Staff Shortages Impact Mothers’ Safety, Midwives Say

The vast majority of midwives in Iceland say mothers’ safety has been put at risk due to staff shortages. Almost one-third of midwives have considered leaving the profession altogether within the last two years. Too much strain, staff shortages, and dissatisfaction with how the shortening of the work week has impacted shift work are all named as key reasons.

The data is from a recent survey by BHM which was commissioned by Icelandic Association of Midwives last month. According to the survey, 85% of midwives say the safety of mothers has been put at risk at some point in the past six months due to staff shortages, and 48% of them say that such incidents happen more often than before.

More strain on shift workers

When asked to consider the last six months, 85% of midwives say they have encountered situations where staffing was not sufficient to ensure minimum safety requirements for patients. This percentage is lower among midwives who work daytime hours (72%) and higher among those who work shifts (93%). Notably, 39% of shift workers stated they have often encountered such situations within the past six months.

Dissatisfaction with impacts of “shortened” work week

Three-quarters of midwives stated that the level of strain they experience on the job is “high” or “very high,” and 70% say that strain has increased over time. These figures are higher among shift workers than daytime workers.

When asked how their working conditions had changed with the shortening of the working week, 54% of midwives working shifts in the public healthcare system believe that working conditions have worsened as a result, while only 30% believe that working conditions have improved. There is great satisfaction with the shortened work week among midwives in daytime work, while dissatisfaction among shift workers is mainly related to a system that financially incentivises them to take more evening and night shifts, as well as the negative effect on work flexibility.

Staff shortages and strain have been an issue across Iceland’s healthcare system for years, including among nurses and in emergency care.

Baby Boom in North Iceland

baby swimming

Almost 500 babies were born in the Akureyri Hospital in North Iceland last year. RÚV reports that this is an increase of nearly 26% from the year before. The announcement was made at the hospital’s annual meeting this week. There was a general increase in patient numbers: Akureyri Hospital treated 13,500 patients in 2021, up 22% from the year before.

In 2021, there were precisely 491 babies born in 488 births (three sets of twins) at Akureyri Hospital. In 2020, by contrast, there were 397 babies born in 392 births (that year, five sets of twins). This makes 2021 Akureyri’s second-most fruitful year on the books; the current record for most babies born in Iceland’s ‘capital of the north’ in one year is 515 babies in 2010.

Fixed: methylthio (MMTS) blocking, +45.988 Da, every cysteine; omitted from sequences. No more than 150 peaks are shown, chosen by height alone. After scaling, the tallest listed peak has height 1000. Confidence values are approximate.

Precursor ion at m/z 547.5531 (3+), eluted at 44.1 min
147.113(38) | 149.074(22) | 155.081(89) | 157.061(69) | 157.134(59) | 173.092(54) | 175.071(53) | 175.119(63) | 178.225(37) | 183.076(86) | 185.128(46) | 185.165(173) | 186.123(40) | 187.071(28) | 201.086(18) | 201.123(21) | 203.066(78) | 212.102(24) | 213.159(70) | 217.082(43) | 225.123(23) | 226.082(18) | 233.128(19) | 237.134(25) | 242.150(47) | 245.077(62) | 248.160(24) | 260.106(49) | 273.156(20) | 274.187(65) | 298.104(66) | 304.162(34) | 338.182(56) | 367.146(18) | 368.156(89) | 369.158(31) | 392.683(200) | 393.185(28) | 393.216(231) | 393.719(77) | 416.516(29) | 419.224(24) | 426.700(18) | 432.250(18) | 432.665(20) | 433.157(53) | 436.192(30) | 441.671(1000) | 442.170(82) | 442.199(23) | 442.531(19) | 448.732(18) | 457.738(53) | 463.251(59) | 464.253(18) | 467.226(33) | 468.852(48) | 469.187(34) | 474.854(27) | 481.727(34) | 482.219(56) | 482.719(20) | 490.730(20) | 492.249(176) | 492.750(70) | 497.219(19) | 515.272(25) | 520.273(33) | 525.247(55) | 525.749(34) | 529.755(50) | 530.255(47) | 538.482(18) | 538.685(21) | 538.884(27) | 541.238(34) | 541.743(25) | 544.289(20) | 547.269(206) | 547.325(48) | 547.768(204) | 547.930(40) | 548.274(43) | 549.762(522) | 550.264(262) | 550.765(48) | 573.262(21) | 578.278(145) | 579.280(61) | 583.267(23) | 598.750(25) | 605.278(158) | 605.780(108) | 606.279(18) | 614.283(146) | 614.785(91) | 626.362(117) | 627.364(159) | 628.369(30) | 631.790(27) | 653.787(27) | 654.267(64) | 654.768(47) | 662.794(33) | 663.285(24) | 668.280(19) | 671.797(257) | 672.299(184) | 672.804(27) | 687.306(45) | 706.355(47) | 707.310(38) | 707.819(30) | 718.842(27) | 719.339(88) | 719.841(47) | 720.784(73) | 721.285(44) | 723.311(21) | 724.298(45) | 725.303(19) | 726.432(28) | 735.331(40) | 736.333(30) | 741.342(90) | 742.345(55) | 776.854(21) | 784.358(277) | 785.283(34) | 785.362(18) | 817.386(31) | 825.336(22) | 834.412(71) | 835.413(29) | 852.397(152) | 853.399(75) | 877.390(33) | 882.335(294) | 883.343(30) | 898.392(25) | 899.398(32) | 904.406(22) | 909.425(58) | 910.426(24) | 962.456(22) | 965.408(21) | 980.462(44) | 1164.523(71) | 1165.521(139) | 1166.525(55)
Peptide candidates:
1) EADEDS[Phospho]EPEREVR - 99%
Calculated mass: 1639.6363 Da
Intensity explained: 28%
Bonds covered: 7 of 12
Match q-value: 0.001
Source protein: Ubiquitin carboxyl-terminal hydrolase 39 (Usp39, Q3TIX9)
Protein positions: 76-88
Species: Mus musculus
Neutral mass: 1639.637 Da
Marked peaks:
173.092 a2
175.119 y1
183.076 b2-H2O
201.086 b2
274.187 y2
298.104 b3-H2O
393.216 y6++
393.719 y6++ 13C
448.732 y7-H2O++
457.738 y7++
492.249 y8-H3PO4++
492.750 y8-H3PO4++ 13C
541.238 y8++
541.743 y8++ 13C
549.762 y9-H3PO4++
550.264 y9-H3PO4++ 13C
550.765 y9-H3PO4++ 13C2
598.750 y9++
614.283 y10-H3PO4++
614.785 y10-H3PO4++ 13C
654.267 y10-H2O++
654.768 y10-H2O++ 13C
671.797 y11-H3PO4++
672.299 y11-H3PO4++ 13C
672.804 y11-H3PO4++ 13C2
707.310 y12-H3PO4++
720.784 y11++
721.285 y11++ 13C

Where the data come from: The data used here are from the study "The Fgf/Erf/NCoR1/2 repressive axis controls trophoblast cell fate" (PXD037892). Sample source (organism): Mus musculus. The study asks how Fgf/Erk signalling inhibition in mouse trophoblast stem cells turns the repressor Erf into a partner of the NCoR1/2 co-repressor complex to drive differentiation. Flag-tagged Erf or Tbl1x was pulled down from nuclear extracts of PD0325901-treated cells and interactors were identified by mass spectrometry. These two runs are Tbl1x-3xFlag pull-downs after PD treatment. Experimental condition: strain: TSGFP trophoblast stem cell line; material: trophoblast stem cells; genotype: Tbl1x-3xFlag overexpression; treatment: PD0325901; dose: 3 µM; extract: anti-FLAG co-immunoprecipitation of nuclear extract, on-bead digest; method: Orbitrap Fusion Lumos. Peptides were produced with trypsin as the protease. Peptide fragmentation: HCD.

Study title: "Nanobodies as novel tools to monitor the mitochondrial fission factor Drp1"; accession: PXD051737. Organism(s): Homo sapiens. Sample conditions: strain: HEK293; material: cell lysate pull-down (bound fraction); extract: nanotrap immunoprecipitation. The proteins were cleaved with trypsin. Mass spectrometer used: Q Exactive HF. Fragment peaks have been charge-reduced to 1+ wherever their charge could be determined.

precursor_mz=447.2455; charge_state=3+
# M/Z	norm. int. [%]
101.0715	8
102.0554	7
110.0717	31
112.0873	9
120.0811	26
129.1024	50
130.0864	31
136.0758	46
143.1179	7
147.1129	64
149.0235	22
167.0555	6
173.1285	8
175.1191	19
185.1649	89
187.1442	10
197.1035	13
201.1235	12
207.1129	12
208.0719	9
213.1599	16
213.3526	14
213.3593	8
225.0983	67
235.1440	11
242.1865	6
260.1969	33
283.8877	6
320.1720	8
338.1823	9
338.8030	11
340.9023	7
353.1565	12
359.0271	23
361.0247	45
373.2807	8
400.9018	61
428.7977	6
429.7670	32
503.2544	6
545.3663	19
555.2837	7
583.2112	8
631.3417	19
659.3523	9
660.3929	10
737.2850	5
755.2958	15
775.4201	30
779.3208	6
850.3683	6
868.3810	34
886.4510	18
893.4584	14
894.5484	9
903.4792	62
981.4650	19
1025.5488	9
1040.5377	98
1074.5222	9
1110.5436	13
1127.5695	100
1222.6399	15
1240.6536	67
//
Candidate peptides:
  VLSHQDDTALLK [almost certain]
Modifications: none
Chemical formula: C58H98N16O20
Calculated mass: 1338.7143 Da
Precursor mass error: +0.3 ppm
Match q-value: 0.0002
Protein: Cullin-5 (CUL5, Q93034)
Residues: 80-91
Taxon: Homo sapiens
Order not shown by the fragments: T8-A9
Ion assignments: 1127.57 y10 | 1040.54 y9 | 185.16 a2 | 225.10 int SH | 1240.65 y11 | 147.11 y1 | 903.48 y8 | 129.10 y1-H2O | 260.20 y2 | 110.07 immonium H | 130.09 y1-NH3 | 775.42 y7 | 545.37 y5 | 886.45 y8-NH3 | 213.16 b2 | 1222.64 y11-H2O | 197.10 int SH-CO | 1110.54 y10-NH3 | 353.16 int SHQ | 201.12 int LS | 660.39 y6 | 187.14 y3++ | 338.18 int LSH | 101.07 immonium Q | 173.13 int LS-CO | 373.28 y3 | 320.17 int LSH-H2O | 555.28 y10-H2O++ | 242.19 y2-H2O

Births were up in the actual capital as well, but not nearly as much. In 2021, 3,466 babies were born at Reykjavík’s National and University Hospital, which is just 5% over the previous year’s rate.

Akureyri Hospital CEO Hildigunnur Svavarsdóttir says the reason for the jump in birth numbers is difficult to determine with any certainty, although she readily concedes to the winking supposition that “people got bored during COVID.”

“That’s one explanation for sure, and a lot of people are giving each other knowing smiles,” she remarked. “But I have no explanation for it—I just think it’s a really joyous thing. We could do with more of us up here.”

‘Mom Training’ Workout Groups in High Demand

A new exercise regimen and community is in high demand among new mothers in Reykjavík. Vísir reports that there has been a spike in the popularity of so-called mömmuþjálfun, or ‘Mom Training’ classes, in which new moms work out with each other and bring their kids along, too. Mom Training sessions focus on areas of the body that were directly impacted by childbirth and give new mothers a rejuvenating activity outside the house during their maternity leave.

Mom Training is the most popular offering at Afrek Functional Fitness, with three classes already sold out and a standing waitlist.

Screenshot, Stöð 2

“We just started with one class in January, but since then, in order to meet demand, we added classes in February and again in March,” said Hildur Karen Jóhannsdóttir, a trainer at Afrek who is also herself a new mother.

“It’s insanely fun,” said Andrea Björk Harðardóttir, a mom who takes part in the classes. “The exercises are varied and there’s something for everyone. Her fellow classmate Jónína Einarsdóttir agreed: “It’s necessary and so much fun. You get so much out of it.”

Screenshot, Stöð 2

Moms are able to ride exercise bikes, do step exercises, lift weights and more—and all while their babies watch from nearby carriers or loll about on the mats around them. A small playpen is also set up in one corner of the gym.

‘One of my goals is that they walk out sweaty’

Hildur Karen credits a recent boom in births with the course’s popularity, but not entirely. “I think women are looking for something more. One of my goals is that when they come in here, they walk out sweaty and having had a bit of an outlet.”

The participants enjoy opportunity to get out of the house during their maternity leave and to “get back into the shape you were in,” says Andrea Björk.

The fact that new moms can bring their children with them while they exercise is also key.

“I couldn’t come work out if I couldn’t bring her with me,” said Jónína, bouncing her new baby. “And she thinks it’s fun, too.”